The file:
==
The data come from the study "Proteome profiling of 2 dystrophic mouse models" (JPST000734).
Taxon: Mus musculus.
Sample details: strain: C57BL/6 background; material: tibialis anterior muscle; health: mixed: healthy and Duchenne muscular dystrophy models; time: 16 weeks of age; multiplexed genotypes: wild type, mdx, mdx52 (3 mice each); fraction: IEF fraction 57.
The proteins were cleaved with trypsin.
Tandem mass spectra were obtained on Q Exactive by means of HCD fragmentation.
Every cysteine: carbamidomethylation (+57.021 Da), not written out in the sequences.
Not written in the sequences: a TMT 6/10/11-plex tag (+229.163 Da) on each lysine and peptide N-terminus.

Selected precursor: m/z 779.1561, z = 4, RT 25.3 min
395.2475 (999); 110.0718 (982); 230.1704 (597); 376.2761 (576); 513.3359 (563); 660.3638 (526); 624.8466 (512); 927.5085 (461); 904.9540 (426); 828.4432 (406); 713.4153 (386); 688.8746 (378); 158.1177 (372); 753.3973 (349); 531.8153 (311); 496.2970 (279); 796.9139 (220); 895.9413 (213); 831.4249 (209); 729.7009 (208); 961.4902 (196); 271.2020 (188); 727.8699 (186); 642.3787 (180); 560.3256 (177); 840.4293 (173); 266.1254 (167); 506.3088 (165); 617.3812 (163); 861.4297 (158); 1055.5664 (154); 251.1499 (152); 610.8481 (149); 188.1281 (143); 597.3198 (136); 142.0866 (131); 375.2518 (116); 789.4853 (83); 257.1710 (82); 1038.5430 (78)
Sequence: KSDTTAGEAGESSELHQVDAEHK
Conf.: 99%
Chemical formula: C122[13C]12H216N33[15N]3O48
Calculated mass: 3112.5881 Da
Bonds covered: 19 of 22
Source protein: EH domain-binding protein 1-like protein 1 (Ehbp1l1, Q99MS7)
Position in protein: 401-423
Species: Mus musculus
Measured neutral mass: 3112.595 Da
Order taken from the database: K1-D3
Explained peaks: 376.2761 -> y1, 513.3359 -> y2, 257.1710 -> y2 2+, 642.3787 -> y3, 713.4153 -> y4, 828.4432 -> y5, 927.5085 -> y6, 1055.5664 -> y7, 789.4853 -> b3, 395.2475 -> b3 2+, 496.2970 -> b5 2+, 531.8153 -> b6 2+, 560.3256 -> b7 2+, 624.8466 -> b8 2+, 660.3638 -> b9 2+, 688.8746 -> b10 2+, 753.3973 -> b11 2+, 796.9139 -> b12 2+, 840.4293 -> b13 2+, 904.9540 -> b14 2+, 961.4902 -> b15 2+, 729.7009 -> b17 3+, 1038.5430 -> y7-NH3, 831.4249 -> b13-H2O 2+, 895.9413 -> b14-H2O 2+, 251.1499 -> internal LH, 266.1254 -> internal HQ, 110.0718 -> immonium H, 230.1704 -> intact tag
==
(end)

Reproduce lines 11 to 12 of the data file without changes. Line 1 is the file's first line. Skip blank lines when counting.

Conf.: 99%
Chemical formula: C122[13C]12H216N33[15N]3O48